Updated 05/04/2010 07:18 PM
CHOW wins orchard in cyberspace with real world benefits
Building an orchard costs thousands of dollars and takes dozens of years, but for one local food bank, the whole process required just a few thousand clicks. Our Neil St. Clair explains the method and the impact behind CHOW's latest efforts to feed the hungry.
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CONKLIN, N.Y. -- Now filled with weeds and stumps, this plot of land could soon be producing fruit to help feed the area's hungry.
"This is a big boost to us. We're not going to have to worry about paying for the orchard," said Deacon Edward Blaine, director of CHOW, a local food bank run by the Broome County Council of Churches.
CHOW is the latest recipient of a 40-tree orchard, the winners of an online competition by the California-based Fruit Tree Planting Foundation (FTPF). And the roots of this orchard grew not in soil, but in the fertile grounds of cyberspace.
"Well, it was an online competition, being promoted through Facebook and Twitter. And we ended up with 95,000 votes," said Rev. Joe Sellepack, who heads the BC Council of Churches, which oversees CHOW.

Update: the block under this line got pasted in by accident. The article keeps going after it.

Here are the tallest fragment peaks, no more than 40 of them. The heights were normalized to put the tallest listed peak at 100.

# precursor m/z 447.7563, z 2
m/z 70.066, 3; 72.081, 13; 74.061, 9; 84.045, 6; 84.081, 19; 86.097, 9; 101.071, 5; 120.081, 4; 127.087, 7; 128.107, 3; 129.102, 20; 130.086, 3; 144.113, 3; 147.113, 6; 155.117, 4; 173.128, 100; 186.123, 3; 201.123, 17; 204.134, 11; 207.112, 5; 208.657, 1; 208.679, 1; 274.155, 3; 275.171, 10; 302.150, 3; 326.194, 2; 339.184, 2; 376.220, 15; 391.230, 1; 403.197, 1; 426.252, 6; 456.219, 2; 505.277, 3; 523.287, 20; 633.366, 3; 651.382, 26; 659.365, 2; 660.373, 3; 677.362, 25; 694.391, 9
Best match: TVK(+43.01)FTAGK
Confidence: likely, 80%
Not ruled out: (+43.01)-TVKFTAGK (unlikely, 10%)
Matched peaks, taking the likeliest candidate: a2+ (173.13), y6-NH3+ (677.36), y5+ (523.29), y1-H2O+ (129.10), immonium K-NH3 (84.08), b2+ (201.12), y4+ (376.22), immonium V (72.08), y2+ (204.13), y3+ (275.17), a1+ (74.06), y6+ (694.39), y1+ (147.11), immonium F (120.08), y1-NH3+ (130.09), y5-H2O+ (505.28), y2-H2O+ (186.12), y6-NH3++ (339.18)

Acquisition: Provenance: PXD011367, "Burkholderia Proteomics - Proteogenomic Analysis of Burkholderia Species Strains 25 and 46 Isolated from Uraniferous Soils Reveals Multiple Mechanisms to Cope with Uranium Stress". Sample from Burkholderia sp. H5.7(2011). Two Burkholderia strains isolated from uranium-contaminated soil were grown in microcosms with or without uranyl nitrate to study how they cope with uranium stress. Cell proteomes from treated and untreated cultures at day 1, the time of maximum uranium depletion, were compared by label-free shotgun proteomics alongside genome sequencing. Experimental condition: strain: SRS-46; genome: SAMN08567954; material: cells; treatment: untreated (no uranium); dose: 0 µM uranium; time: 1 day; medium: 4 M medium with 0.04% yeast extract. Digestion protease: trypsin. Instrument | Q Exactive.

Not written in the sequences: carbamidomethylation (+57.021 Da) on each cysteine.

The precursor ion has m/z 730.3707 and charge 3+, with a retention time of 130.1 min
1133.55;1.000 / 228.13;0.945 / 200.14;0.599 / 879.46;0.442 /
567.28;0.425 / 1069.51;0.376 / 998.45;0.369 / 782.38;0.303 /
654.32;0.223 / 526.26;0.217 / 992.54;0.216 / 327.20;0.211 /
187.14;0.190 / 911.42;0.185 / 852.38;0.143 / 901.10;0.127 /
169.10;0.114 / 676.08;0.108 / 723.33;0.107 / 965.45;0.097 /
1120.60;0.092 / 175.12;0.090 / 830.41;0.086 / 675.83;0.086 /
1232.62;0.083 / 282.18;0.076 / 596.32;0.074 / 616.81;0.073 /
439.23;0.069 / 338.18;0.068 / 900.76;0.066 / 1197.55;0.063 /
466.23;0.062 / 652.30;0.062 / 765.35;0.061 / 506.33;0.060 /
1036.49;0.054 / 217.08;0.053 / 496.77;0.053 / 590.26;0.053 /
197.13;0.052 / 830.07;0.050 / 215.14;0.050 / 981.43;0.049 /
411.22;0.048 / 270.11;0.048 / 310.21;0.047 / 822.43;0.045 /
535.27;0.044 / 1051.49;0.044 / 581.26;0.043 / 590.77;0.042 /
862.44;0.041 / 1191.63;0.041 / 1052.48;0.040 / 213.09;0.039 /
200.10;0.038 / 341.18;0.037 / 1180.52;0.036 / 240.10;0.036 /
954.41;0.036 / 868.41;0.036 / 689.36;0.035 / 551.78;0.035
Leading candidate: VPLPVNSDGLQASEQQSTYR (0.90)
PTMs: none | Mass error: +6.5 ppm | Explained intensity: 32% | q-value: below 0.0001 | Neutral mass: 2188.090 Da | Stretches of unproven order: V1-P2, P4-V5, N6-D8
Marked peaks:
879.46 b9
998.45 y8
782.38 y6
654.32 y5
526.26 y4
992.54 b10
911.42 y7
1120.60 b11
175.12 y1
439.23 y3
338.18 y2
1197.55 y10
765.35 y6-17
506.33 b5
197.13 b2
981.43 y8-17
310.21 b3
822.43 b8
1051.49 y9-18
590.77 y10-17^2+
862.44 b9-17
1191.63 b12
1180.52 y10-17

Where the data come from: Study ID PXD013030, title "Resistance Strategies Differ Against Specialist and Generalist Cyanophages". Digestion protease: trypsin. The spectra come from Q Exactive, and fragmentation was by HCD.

That vote total put CHOW at the top of the heap, just ahead of Bloomington, Indiana's Parks and Rec Department.
This fall, the FTPF will come to town and help CHOW plant pear and apple trees on this land in Conklin.
"We're going to ask for volunteers and people who use our pantries if they can give us an hour of week to do maintenance, especially when it gets to harvest time," said Blaine.
The mature trees will produce fruit quickly, an added boost to CHOW's food donations, which have increased 50 percent since 2008.
"A few fruit trees can provide food for several households, so imagine the potential with a full orchard," said Robyn DuPre, an outreach coordinator with the FTPF, in a phone interview from her home in Washington State.
The goal of this new orchard is to give this vacant plot of land new purpose. One that could help feed thousands and ultimately save CHOW millions.
"If you figure the cost of fresh produce, we'll provide that. It'll come out of our own land and with help of volunteers, so no drain on our part," said Blaine.
Blaine says the certified-organic orchard will also add a needed nutritional balance to their outreach.
The flood-prone land is being leased from the Town of Conklin for just $10 a year.
The orchard is part of a larger plan to create a CHOW farm on the seven acres.